As Americans settle down to watch the presidential candidates debate, they should remember how this tradition made a comeback. Exactly forty years ago, presidential debates reappeared as an American political institution. In the summer of 1976, President Gerald Ford, after fending off Ronald Reagan’s formidable challenge for the Republican nomination, found himself trailing Democratic nominee Jimmy Carter by thirty-three points in the polls. Boldly gambling to close that gap, Ford challenged Carter to debate on national television. The ensuing face-offs renewed the high-stakes political gamesmanship that John Kennedy and Richard Nixon established in 1960 and marked the first time an incumbent president took to the debate stage. Ever since, debates have been a staple of presidential races.
The 1976 debates also created one of the most inexplicable moments in campaign history. In the second debate that fall, devoted to foreign policy, Ford answered a question from panelist Max Frankel by declaring, “There is no Soviet domination of Eastern Europe, and there never will be under a Ford administration.”
The stunning remark flew in the face of history and defied borders that any observer could see on a map. Apparently, Ford refused to recognize Cold War realities that had existed since the end of World War II, when Soviet forces occupied much of Eastern Europe.
The statement also contradicted Ford’s own past. In the war’s Pacific theater, he had fought for the U.S. Navy, witnessing the conflict firsthand and observing the wrenching changes it wrought. Intellectually, he had no reason to make the mistake. He was one of the nation’s best-educated presidents, a University of Michigan and Yale Law School alumnus. As a quarter-century veteran of Congress, a vice president, and president, he was steeped in diplomacy, and in 1975, he ventured behind the Iron Curtain, visiting Poland, Romania, and Yugoslavia to show solidarity with those Soviet satellites.
That trip provided one explanation for the gaffe. In a 2003 interview with me, Ford explained that he sensed the vibrant spirit of Eastern Europeans there, even as they strained under the Soviet yoke. “My real feeling,” he said, “was that the Polish people would never accept, over the long haul, Soviet domination.”
Other explanations account for Ford’s misstatement. He was answering a question about the Helsinki Accords, which he considered the crowning diplomatic achievement of his presidency. In 1975, Ford attended the Conference on Security and Cooperation in Europe, where 35 nations signed an agreement pledging to increase the movement of people and information across borders. In his interview with me, Ford called the Helsinki accords the “spark…that brought about the demise of the Soviet Union.”
At the time, though, critics charged that the accords ratified the Iron Curtain, and Ford faced withering criticism that he had conceded too much to the Soviets. Parrying such attacks for more than a year, Ford grew defensive about the accords, and Frankel’s question only provoked him. The reporter rattled off a laundry list of Soviet gains and noted that “we virtually signed, in Helsinki, an agreement that the Russians have dominance in Eastern Europe.” Ford was eager to rebut the charge, but that eagerness led him to overstate his case.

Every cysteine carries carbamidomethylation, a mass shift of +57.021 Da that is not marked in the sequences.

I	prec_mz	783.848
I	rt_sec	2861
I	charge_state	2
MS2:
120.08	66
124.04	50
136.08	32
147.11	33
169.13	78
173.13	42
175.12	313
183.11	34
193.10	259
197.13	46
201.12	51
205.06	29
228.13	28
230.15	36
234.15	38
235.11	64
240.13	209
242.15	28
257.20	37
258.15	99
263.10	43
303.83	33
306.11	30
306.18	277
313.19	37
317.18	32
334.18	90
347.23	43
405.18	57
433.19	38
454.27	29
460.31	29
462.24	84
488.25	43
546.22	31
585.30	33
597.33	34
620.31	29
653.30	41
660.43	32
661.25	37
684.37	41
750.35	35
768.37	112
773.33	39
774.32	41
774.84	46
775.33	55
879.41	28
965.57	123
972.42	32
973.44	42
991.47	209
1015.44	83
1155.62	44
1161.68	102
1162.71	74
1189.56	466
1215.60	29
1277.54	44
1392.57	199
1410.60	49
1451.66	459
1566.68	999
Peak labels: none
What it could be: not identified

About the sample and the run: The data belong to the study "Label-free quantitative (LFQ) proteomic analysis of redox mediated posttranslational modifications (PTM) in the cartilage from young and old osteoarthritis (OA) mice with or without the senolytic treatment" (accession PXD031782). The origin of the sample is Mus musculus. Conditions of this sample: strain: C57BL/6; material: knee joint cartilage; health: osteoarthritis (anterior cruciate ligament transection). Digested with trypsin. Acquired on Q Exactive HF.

The Ford White House expected Helsinki questions at the debate. Aides crafted responses that the president could deploy, one of them denying “that my policies accept Soviet domination over Eastern Europe….” As Ford rehearsed for the debate, he took careful notes. He jotted down the words “Sonnenfeldt Doctrine,” referring to Assistant Secretary of State Helmut Sonnenfeldt’s argument that the U.S.S.R. had an “organic union” with its satellites, which conservatives and Americans of Eastern European descent stoutly rejected. After noting this doctrine, Ford wrote, “There is none,” underlining those words twice for emphasis.
Ford’s gaffe might have boiled down to a trick that his memory played on him, compounded by the slippery slope of semantics. Always a conscientious student, he likely pored over his handwritten notes as he prepared for the debate, and he might have remembered that key phrase—“There is none”—but embellished it incorrectly by adding the words about Soviet domination of Eastern Europe. If he had articulated the sentence his aides had prepared, saying that the “Ford administration does not accept” or “does not concede” Soviet domination of Eastern Europe—as he did in clarifying his remarks to Frankel—his initial response would have passed muster, and debate history would have been kinder to him.
As it was, Ford’s answer generated a media firestorm that sucked oxygen from his campaign. On election day, he lost by two percentage points. He had staged a remarkable comeback; his strategy of using televised debates to overtake Carter almost worked. But his words became one of those defining debate mistakes—like Nixon’s sweaty, haggard appearance in 1960 or Al Gore’s patronizing sighs in 2000—that contributed to defeat.
Despite the misstep, though, Ford’s legacy from the 1976 debates has endured. After Watergate’s traumas and the secrecy shrouding the Nixon administration, Ford touted his White House’s “open, accessible” nature. Bringing debates back became one way to open a window on political campaigns, allowing Americans to view their candidates in an unscripted setting. That process has become a vital part of U.S. politics, and these contests provide moments that define campaigns and sometimes decide elections. Forty years later, let the debates begin again.
Yanek Mieczkowski is the author of Eisenhower’s Sputnik Moment: The Race for Space and World Prestige (2013), Gerald Ford and the Challenges of the 1970s (2005), and The Routledge Historical Atlas of Presidential Elections (2001). He is currently a visiting professor at the University of North Florida.